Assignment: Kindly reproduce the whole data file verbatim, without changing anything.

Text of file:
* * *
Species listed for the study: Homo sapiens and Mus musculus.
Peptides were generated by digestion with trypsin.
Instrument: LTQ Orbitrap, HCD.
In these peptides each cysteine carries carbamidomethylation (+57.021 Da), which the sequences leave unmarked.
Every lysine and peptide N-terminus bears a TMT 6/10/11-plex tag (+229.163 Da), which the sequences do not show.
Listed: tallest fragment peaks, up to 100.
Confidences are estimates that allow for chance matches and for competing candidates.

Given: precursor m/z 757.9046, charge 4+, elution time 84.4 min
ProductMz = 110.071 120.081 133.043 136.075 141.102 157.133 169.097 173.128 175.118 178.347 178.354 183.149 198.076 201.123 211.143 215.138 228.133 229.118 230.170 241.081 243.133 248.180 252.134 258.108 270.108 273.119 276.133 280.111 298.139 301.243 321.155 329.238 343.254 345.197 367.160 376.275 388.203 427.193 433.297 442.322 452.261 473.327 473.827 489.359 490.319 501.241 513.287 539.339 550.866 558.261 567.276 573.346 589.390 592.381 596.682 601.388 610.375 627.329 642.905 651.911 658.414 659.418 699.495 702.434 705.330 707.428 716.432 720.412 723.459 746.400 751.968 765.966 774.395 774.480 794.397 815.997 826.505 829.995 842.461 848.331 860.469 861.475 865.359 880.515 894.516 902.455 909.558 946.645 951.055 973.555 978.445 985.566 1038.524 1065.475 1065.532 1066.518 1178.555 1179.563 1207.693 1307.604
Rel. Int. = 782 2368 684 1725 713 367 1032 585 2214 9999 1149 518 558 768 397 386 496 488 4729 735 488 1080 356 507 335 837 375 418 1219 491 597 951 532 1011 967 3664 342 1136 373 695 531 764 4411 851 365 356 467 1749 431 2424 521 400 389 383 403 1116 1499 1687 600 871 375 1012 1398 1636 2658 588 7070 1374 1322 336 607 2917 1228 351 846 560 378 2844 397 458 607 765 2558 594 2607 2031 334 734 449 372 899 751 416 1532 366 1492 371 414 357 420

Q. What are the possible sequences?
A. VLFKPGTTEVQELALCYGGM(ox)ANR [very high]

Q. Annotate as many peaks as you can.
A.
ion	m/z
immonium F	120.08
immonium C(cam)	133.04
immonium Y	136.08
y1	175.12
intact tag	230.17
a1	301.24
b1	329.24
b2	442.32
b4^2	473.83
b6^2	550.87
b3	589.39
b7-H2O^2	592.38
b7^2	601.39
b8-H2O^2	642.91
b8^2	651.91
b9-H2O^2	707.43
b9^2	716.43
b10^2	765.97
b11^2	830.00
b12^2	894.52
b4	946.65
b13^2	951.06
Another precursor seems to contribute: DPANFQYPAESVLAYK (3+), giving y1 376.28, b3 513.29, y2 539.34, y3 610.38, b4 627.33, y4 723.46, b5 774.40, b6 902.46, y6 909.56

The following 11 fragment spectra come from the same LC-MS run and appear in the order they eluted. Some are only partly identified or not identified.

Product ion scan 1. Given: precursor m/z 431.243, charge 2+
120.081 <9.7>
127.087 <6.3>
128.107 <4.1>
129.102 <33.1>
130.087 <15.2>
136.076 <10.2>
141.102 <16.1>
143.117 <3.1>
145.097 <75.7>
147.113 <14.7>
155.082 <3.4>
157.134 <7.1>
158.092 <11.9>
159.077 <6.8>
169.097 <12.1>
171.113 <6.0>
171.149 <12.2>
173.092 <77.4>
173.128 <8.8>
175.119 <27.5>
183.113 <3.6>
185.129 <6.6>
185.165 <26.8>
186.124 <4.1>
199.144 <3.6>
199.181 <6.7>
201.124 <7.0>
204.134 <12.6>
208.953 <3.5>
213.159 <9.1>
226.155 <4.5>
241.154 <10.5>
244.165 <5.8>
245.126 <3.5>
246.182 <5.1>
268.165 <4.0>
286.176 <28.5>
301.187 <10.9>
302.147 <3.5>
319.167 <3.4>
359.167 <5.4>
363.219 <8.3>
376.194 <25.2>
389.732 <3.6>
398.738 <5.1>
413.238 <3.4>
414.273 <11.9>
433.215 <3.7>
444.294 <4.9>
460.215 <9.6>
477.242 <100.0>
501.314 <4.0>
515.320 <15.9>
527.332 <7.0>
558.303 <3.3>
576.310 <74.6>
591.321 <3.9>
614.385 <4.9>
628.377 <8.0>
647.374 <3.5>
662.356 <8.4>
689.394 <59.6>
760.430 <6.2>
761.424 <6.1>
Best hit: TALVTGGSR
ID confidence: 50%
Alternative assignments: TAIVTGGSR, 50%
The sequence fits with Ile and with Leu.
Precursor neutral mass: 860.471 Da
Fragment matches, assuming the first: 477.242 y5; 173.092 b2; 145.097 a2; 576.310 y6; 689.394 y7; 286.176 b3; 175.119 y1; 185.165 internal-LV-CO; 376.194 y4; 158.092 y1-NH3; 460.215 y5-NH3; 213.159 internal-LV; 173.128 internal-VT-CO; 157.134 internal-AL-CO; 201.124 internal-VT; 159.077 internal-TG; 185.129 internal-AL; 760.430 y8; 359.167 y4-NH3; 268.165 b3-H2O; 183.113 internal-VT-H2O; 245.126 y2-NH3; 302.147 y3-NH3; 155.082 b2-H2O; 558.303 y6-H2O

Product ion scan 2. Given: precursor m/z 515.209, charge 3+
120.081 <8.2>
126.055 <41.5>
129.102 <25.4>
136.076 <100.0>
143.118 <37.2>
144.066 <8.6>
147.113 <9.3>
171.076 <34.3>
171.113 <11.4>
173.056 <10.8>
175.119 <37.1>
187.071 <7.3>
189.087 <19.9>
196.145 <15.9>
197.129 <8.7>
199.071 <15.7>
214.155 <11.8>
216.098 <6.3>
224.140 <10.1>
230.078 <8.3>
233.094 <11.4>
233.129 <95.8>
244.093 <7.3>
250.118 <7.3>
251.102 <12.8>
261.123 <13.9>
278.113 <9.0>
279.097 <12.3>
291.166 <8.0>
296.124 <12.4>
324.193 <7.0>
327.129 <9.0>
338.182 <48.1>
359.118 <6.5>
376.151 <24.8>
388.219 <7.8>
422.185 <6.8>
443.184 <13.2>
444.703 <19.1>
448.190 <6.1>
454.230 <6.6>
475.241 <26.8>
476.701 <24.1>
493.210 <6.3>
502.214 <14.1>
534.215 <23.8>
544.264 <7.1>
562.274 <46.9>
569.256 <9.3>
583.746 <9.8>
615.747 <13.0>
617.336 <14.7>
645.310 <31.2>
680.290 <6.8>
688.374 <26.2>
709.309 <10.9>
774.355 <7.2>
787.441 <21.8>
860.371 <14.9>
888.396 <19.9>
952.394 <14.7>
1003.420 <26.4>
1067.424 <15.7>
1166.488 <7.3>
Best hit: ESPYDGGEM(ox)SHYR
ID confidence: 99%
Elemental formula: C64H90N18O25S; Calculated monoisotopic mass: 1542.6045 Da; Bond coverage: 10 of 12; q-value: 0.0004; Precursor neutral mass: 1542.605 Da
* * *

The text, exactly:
Species listed for the study: Homo sapiens and Mus musculus.
Peptides were generated by digestion with trypsin.
Instrument: LTQ Orbitrap, HCD.
In these peptides each cysteine carries carbamidomethylation (+57.021 Da), which the sequences leave unmarked.
Every lysine and peptide N-terminus bears a TMT 6/10/11-plex tag (+229.163 Da), which the sequences do not show.
Listed: tallest fragment peaks, up to 100.
Confidences are estimates that allow for chance matches and for competing candidates.

Given: precursor m/z 757.9046, charge 4+, elution time 84.4 min
ProductMz = 110.071 120.081 133.043 136.075 141.102 157.133 169.097 173.128 175.118 178.347 178.354 183.149 198.076 201.123 211.143 215.138 228.133 229.118 230.170 241.081 243.133 248.180 252.134 258.108 270.108 273.119 276.133 280.111 298.139 301.243 321.155 329.238 343.254 345.197 367.160 376.275 388.203 427.193 433.297 442.322 452.261 473.327 473.827 489.359 490.319 501.241 513.287 539.339 550.866 558.261 567.276 573.346 589.390 592.381 596.682 601.388 610.375 627.329 642.905 651.911 658.414 659.418 699.495 702.434 705.330 707.428 716.432 720.412 723.459 746.400 751.968 765.966 774.395 774.480 794.397 815.997 826.505 829.995 842.461 848.331 860.469 861.475 865.359 880.515 894.516 902.455 909.558 946.645 951.055 973.555 978.445 985.566 1038.524 1065.475 1065.532 1066.518 1178.555 1179.563 1207.693 1307.604
Rel. Int. = 782 2368 684 1725 713 367 1032 585 2214 9999 1149 518 558 768 397 386 496 488 4729 735 488 1080 356 507 335 837 375 418 1219 491 597 951 532 1011 967 3664 342 1136 373 695 531 764 4411 851 365 356 467 1749 431 2424 521 400 389 383 403 1116 1499 1687 600 871 375 1012 1398 1636 2658 588 7070 1374 1322 336 607 2917 1228 351 846 560 378 2844 397 458 607 765 2558 594 2607 2031 334 734 449 372 899 751 416 1532 366 1492 371 414 357 420

Q. What are the possible sequences?
A. VLFKPGTTEVQELALCYGGM(ox)ANR [very high]

Q. Annotate as many peaks as you can.
A.
ion	m/z
immonium F	120.08
immonium C(cam)	133.04
immonium Y	136.08
y1	175.12
intact tag	230.17
a1	301.24
b1	329.24
b2	442.32
b4^2	473.83
b6^2	550.87
b3	589.39
b7-H2O^2	592.38
b7^2	601.39
b8-H2O^2	642.91
b8^2	651.91
b9-H2O^2	707.43
b9^2	716.43
b10^2	765.97
b11^2	830.00
b12^2	894.52
b4	946.65
b13^2	951.06
Another precursor seems to contribute: DPANFQYPAESVLAYK (3+), giving y1 376.28, b3 513.29, y2 539.34, y3 610.38, b4 627.33, y4 723.46, b5 774.40, b6 902.46, y6 909.56

The following 11 fragment spectra come from the same LC-MS run and appear in the order they eluted. Some are only partly identified or not identified.

Product ion scan 1. Given: precursor m/z 431.243, charge 2+
120.081 <9.7>
127.087 <6.3>
128.107 <4.1>
129.102 <33.1>
130.087 <15.2>
136.076 <10.2>
141.102 <16.1>
143.117 <3.1>
145.097 <75.7>
147.113 <14.7>
155.082 <3.4>
157.134 <7.1>
158.092 <11.9>
159.077 <6.8>
169.097 <12.1>
171.113 <6.0>
171.149 <12.2>
173.092 <77.4>
173.128 <8.8>
175.119 <27.5>
183.113 <3.6>
185.129 <6.6>
185.165 <26.8>
186.124 <4.1>
199.144 <3.6>
199.181 <6.7>
201.124 <7.0>
204.134 <12.6>
208.953 <3.5>
213.159 <9.1>
226.155 <4.5>
241.154 <10.5>
244.165 <5.8>
245.126 <3.5>
246.182 <5.1>
268.165 <4.0>
286.176 <28.5>
301.187 <10.9>
302.147 <3.5>
319.167 <3.4>
359.167 <5.4>
363.219 <8.3>
376.194 <25.2>
389.732 <3.6>
398.738 <5.1>
413.238 <3.4>
414.273 <11.9>
433.215 <3.7>
444.294 <4.9>
460.215 <9.6>
477.242 <100.0>
501.314 <4.0>
515.320 <15.9>
527.332 <7.0>
558.303 <3.3>
576.310 <74.6>
591.321 <3.9>
614.385 <4.9>
628.377 <8.0>
647.374 <3.5>
662.356 <8.4>
689.394 <59.6>
760.430 <6.2>
761.424 <6.1>
Best hit: TALVTGGSR
ID confidence: 50%
Alternative assignments: TAIVTGGSR, 50%
The sequence fits with Ile and with Leu.
Precursor neutral mass: 860.471 Da
Fragment matches, assuming the first: 477.242 y5; 173.092 b2; 145.097 a2; 576.310 y6; 689.394 y7; 286.176 b3; 175.119 y1; 185.165 internal-LV-CO; 376.194 y4; 158.092 y1-NH3; 460.215 y5-NH3; 213.159 internal-LV; 173.128 internal-VT-CO; 157.134 internal-AL-CO; 201.124 internal-VT; 159.077 internal-TG; 185.129 internal-AL; 760.430 y8; 359.167 y4-NH3; 268.165 b3-H2O; 183.113 internal-VT-H2O; 245.126 y2-NH3; 302.147 y3-NH3; 155.082 b2-H2O; 558.303 y6-H2O

Product ion scan 2. Given: precursor m/z 515.209, charge 3+
120.081 <8.2>
126.055 <41.5>
129.102 <25.4>
136.076 <100.0>
143.118 <37.2>
144.066 <8.6>
147.113 <9.3>
171.076 <34.3>
171.113 <11.4>
173.056 <10.8>
175.119 <37.1>
187.071 <7.3>
189.087 <19.9>
196.145 <15.9>
197.129 <8.7>
199.071 <15.7>
214.155 <11.8>
216.098 <6.3>
224.140 <10.1>
230.078 <8.3>
233.094 <11.4>
233.129 <95.8>
244.093 <7.3>
250.118 <7.3>
251.102 <12.8>
261.123 <13.9>
278.113 <9.0>
279.097 <12.3>
291.166 <8.0>
296.124 <12.4>
324.193 <7.0>
327.129 <9.0>
338.182 <48.1>
359.118 <6.5>
376.151 <24.8>
388.219 <7.8>
422.185 <6.8>
443.184 <13.2>
444.703 <19.1>
448.190 <6.1>
454.230 <6.6>
475.241 <26.8>
476.701 <24.1>
493.210 <6.3>
502.214 <14.1>
534.215 <23.8>
544.264 <7.1>
562.274 <46.9>
569.256 <9.3>
583.746 <9.8>
615.747 <13.0>
617.336 <14.7>
645.310 <31.2>
680.290 <6.8>
688.374 <26.2>
709.309 <10.9>
774.355 <7.2>
787.441 <21.8>
860.371 <14.9>
888.396 <19.9>
952.394 <14.7>
1003.420 <26.4>
1067.424 <15.7>
1166.488 <7.3>
Best hit: ESPYDGGEM(ox)SHYR
ID confidence: 99%
Elemental formula: C64H90N18O25S; Calculated monoisotopic mass: 1542.6045 Da; Bond coverage: 10 of 12; q-value: 0.0004; Precursor neutral mass: 1542.605 Da